In addition, modern American conservatism is built around a prickly defense of sovereignty and distrust of international institutions. Only a country that thinks it is hegemonic can try to get away with this. But that hegemony was always an illusion—witness our inability to pacify Afghanistan without help from allies—and in non-security spheres it was nonsense from the start. We have played the major role in creating a globalized world that produces a huge demand for global public goods like macroeconomic coordination, security, dealing with failed states, health and safety standards, disease control, carbon abatement and so on. But far from investing in institutions to manage these problems, the United States has been busy eroding existing international structures for its own short-term foreign policy goals, from the undermining of the ABM Treaty to the nuclear deal with India and foot-dragging on global warming.
One of the big unanswered questions about the November 4 election is whether it constitutes a realignment of the American electorate, one that will lead to a prolonged ideological shift, one lasting a generation or two, as did the 1932 and 1980 elections. Conservative commentators such as Karl Rove have asserted that the United States remains a “center-right” country and point out that, in the end, 46 percent of voters voted for John McCain. It may not stay a center-right country, however. The more pain that this recession inflicts and the longer it goes on, the more likely it will be that the American people’s attitudes toward the role of government will shift toward greater interventionism. For working class voters in particular, their economic interests will trump cultural concerns as they once did when they were part of the New Deal coalition.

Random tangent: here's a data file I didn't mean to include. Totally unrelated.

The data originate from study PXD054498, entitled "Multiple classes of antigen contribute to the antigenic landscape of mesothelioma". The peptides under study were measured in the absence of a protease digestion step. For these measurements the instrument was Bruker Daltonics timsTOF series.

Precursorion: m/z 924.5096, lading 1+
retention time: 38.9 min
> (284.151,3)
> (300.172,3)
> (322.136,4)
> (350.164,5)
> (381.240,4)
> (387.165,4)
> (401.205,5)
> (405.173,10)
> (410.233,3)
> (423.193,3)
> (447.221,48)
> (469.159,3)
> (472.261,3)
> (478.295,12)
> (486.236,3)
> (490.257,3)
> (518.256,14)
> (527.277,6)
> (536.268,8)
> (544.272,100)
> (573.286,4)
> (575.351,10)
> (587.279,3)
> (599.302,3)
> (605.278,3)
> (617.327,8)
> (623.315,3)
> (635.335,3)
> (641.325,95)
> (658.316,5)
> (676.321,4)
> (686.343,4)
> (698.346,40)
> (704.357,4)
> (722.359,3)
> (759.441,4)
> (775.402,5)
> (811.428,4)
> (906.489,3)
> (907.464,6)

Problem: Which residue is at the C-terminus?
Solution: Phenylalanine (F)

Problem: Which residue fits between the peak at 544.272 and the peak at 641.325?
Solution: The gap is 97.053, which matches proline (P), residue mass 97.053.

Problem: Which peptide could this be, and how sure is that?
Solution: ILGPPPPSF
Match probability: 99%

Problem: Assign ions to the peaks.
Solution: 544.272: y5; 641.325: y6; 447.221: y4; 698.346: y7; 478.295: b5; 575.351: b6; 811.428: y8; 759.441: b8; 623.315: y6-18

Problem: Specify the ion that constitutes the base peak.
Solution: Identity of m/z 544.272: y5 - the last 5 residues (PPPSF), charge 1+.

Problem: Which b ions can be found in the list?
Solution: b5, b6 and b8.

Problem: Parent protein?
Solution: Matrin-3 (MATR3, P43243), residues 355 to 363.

Whether a realignment materializes will depend on at least three things. First is the depth of the emerging recession. If, as seems likely, it proves to be at least as deep as the one that began in 1981, Americans will remain focused on economic issues and their solutions for a long time to come.
Second, President Obama must been seen as effective in dealing with the economic crisis and foreign policy in the early months, avoiding a prolonged transition and putting into place bold policies that restore confidence at home and abroad. The extraordinary skill with which he organized his campaign bodes well for an equally effective early start to his Administration (and suggests that being a community organizer may be a good qualification for being president after all). But we will have to see.
The third factor will be whether Obama can clearly articulate the broad ideas that will define the new age, ideas that will become the consensus points of reference in the coming years. The Clinton Administration never did this, accepting instead most of the core ideas of Reaganism and simply shifting policies somewhat to the Left. In fifty years, no one will refer back to the “Clinton era”, but they may talk about the “Obama era” superseding the “Reagan era” if the new President can formulate a clear definition of what the United States stands for domestically and in foreign policy. In the realm of ideas, things are up for grabs in a way they haven’t been for decades. That is what makes the present moment both an anxious and an exhilarating one.